Last Updated September, 2022
After living in the largest city of Turkey for more than a year, I thought it was finally time to share the most practical travel tips for Istanbul that help to plan a stress-free vacation and get the most out of your trip.
Istanbul is that destination where you need to come prepared. Plan in advance not only where to stay, what to see, and where to eat but to book in advance tours you like, transfers, shows, and excursions. You also need to know ahead of time where to go and areas to avoid, learn about the famous scams and activities. Leaving everything for the last day will cost you much in terms of time and money.
There are really many things to know about traveling in Istanbul and many things to tell. Of course, this vast city with a thousand-year history hides many untold stories and leaves a lot of questions. Answering those questions and sharing some hacks made me write the whole Istanbul tourism guide with many insider tips for first-time visitors, people on a short or long vacation, and everyone else who just wants to have the best Istanbul vacation!
So get yourself a cup of tea and dedicate your tea time to some inspiration about Istanbul. Because this post is long! Learn everything you need to know before traveling to this amazing city on any visit. I include much advice, including Istanbul tips and tricks for tourists on a budget, for first-time travelers to Istanbul, and those who return after a long period of time.
And then if you fancy a read about some interesting facts about Turkish culture, check them out here. Also, find out about the common mistakes that tourists make when planning their Turkey holidays. Make sure to avoid them!
Quick Istanbul Insider Tips
Planning your trip to Istanbul last minute? If yes, here are the first-hand resources and insider tips that you’ll need!
Apply for E-Visa
- Turkey E-Visa for individuals – check if you need it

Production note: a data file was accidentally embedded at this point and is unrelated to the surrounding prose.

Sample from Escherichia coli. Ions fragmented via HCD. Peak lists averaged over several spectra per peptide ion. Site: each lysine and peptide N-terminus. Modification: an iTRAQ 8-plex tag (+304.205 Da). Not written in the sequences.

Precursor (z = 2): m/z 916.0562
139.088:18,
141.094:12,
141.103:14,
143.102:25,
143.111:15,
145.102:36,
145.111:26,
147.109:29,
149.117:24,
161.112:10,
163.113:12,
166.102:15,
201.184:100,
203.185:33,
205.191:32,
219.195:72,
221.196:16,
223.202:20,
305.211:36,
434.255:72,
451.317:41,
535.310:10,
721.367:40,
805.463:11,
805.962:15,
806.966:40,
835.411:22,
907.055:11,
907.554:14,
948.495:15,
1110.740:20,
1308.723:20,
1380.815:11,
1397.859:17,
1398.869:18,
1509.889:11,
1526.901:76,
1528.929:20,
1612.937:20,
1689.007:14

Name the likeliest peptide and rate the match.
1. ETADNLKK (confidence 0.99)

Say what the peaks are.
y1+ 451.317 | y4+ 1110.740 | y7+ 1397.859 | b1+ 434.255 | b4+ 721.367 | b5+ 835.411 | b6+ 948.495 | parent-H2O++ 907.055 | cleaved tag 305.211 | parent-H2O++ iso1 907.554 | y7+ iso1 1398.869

Top Private Transfer from Istanbul Airport
Best Places (Locations) to Stay in Istanbul for Mid-Budget
- Zeyn Otel Istanbul (Sultanahmet – 9.6)
- Walton Hotel (Galata – 9.4)
- Room Mate Emir (Taksim – 9)
- Ikiz Konak Boutique Hotel (Kadikoy, Asian side – 9.6)
Top Tours in Istanbul
- Evening Walking and Food Tasting Tour (best for short visits!)
- Tour Around Colorful Neighborhoods of Istanbul (small group tour!)
- Mosques of Istanbul Walking Tour (with expert guide!)
- Secrets of Istanbul Tour (best city tour!)
- Asian Side Walking Tour With Ferry Ride (best for budget travelers!)
- Best Bosphorus Cruise (skip the line!)
Other Useful Resources to Have
Must-Know Travel Tips For Istanbul Before a Trip
What is Istanbul Like?
Oh well, where to start, there are just so many things to know about Istanbul.
First of all, Istanbul is huge. It is a many-sided, multifaceted city which you can visit endless times because on every visit it opens up from a new angle. Some parts of it remind developed neighborhoods of Bangkok or Saigon. Others look more like somewhere in Europe and there are also other areas where mysterious Doha or old quarters of Dubai come to mind.
Istanbul has amazing ancient historic architecture, thousands of quirky cafes and restaurants, and incredible views that you can access from anywhere, in any part.
This city, like many others that may come to mind, has its own smell and different neighborhoods smell in different ways. At the same time, it has many dirty, hectic, old streets and also very dangerous, sketchy-looking parts to avoid.